In 2015, Anthony Rizzon lead the Chicago Cubs with the most total hits, extra bases, homeruns and RBI’s (2nd in stolen bases). His success at the plate undoubtedly contributed to his clubs first playoff appearance since 2008.
He also lead the MLB with 30 “free” trips to first base after being hit by a pitch.
Statistics in baseball simply don’t lie.
Batters who swing the lumber with success on contending teams are targeted more often by pitchers in an attempt to prevent, disrupt or to take out revenge against one’s success at the plate.
The same could be said about the Error 53 fiasco that’s left both end users and cell phone repair businesses with seem imprints as Apple continues to show great interest in tapping 3rd party repair shops growing success.
Just as the incompatible IC chip driver saga seemed to die down, the repair industry was hit with yet another uncontrollable parts supply chain issue that caused non-pairing touch ID scanners found in 3rd party LCD Replacement screens to brick devices for “security” reasons without warning after updating to iOS 9.
Oh yea… And those consumers who already had their broken devices repaired to functional were left with useless 4.6 oz paper weights with no remedy besides forking over expensive out-of-warranty replacement deductibles.
Like clockwork, the issue lasted just long enough to make everyone break a sweat before Apple flip-flopped their stance and “fixed” the issue.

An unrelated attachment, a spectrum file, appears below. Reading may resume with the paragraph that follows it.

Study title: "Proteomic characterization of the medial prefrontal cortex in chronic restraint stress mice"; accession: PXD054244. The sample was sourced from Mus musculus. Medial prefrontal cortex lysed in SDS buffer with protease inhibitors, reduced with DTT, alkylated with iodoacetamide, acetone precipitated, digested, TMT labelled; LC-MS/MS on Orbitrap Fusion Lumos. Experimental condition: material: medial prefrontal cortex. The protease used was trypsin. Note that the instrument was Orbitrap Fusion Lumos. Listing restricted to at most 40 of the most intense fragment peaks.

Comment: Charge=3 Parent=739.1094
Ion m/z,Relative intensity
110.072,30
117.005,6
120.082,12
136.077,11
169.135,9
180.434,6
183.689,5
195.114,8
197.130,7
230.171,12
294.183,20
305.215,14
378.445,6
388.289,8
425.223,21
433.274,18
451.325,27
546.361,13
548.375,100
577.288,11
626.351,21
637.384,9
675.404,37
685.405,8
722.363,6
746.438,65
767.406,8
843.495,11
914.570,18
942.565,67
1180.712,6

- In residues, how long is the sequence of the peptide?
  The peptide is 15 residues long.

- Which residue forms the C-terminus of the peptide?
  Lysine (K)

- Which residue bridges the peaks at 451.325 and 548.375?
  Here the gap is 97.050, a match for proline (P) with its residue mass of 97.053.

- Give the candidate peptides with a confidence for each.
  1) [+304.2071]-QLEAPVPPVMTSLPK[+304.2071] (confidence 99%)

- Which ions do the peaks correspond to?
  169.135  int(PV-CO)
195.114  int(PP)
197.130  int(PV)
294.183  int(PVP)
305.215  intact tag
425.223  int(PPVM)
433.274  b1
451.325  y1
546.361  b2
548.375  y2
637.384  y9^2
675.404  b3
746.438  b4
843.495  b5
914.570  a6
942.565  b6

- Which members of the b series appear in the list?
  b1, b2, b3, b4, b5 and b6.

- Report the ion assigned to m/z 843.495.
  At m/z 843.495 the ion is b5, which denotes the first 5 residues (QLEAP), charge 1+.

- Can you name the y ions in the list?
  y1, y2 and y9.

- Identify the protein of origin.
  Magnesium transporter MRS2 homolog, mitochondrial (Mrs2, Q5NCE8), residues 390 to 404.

For once, Apple’s bully stance on 3rd party repairs along with their desire to control and slowly enter into post device sale services should be without question, painfully obvious.
If you need proof, just look at Apple’s statements (or lack of) surrounding Error 53. For starters, there was no official announcement and was also excluded from iOS 9’s release notes. This wasn’t merely a bug fix and should-be a noted “feature” enhancement through the iOS 9 update log.
Apple pre-releases iOS versions to it’s 3rd party Development community that serves as a front line defense against newly implemented features and potential bugs before being released in production. The error was mentioned before the official release and Apple’s team failed to prioritize the issue and somehow still managed to be included in the update.
The whole thing is extraordinary. How can a company deliberately make their own products useless with an upgrade and not warn their own customers about it? Outside of the big industrialised nations, Apple stores are few and far between, and damaged phones can only be brought back to life by small third-party repairers. – Antonio Olmos
Once users started to complain, Apple had to respond and took a stance they thought would be safe, security.
When iPhone is serviced by an authorized Apple service provider or Apple retail store for changes that affect the touch ID sensor, the pairing is re-validated. This check ensures the device and the iOS features related to touch ID remain secure. Without this unique pairing, a malicious touch ID sensor could be substituted, thereby gaining access to the secure enclave. When iOS detects that the pairing fails, touch ID, including Apple Pay, is disabled so the device remains secure. – Apple Spokesperson
What?!…. Apple specifically called out 3rd party repair shops!